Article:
Created: 2/1/1977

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This publication is prepared for regional specialists In the Washington community by the Office of Regional and Political Analysis, with occasional contributions from other offices within the Directorate of Intelligence, Comments and queries are Welcome. They should be dlrectod to tht authors of the Individual articles.i j




Obstacles to Coca Crop Substitution

In an effort to curtail the production of cocoa and the flow of cocaine, the Bolivian government, withfrom the OS, ia attempting toarge-scale crop substitution program. Still in the embryonic stage, the program faces serious, and perhapsobstacles.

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! oca production has been an integral part of the

cultural and economic life of Bolivia for hundreds of years* it is ideally suited to the harsh environmentnd rugged terrain of the country. The plant requires virtually no cultivation and can be harvested up to fourear. Although middlemen receive most of the profits from coca production, the oampiainot nonetheless are financially dependent on their earnings from the crop.

Another aspect of the problem is thef alternative crops. Sugar, coffee, cotton, certain fruits, and other products have been tentativelyled, but none are as inexpensive and eaay to grow as coca. Even assuming an ideal replacement is found, there ia no gusranteed international market.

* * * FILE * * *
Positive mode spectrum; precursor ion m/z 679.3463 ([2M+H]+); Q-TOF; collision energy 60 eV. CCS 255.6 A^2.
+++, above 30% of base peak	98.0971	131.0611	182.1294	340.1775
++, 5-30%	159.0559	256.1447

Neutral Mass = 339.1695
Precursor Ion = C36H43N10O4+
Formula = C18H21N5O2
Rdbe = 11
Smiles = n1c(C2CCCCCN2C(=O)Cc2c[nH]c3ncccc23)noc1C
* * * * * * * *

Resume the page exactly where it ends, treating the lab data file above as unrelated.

There is concern that the proposed substitutesto wide price

Without price

guarantees and price stability the government's crop substitution efforts are likely to fail. The resultant alienation and loss of political support from the adnpwiinoij, in turn, could adversely affect governmental stability.

One group of aamptitinom has already voiced opento the program and intends to resist theplan. ooperation cart be secured providedirrigation, cooperatives, and other forms of



a"*Btanoaking an accord'

with tho US which wouldtabla market with equitable prices for the replacement crops.

It is unlikely, however, that any price agreement can bo reached. If the Bolivians are to continue the program, they will have toertain amount of economic risk, social disruption, and political At best, crop substitution willong time coming. In tho interim, coca production is likely to continue to increase.

If crop substitution efforts should fail, thefor coca regulation are slim. In many oases, the significant, large-scalo coca fields are under the aegis of the same Bolivian "lntocables" (untouchables) or mafia figures who control the country's cocaine smuggling networks. These individuals have substantial political and financie1 resources and are, in effect, beyond the law.

Moreover, neither the amount of coca undernor tho exact location of the fields is presently known, and aerial surveillance methods have not yet been developed. Unlike Mexico and Turkey, helicopters cannot bo used effectively in Bolivia for monitoring orprograms because of tho high altitudes involved.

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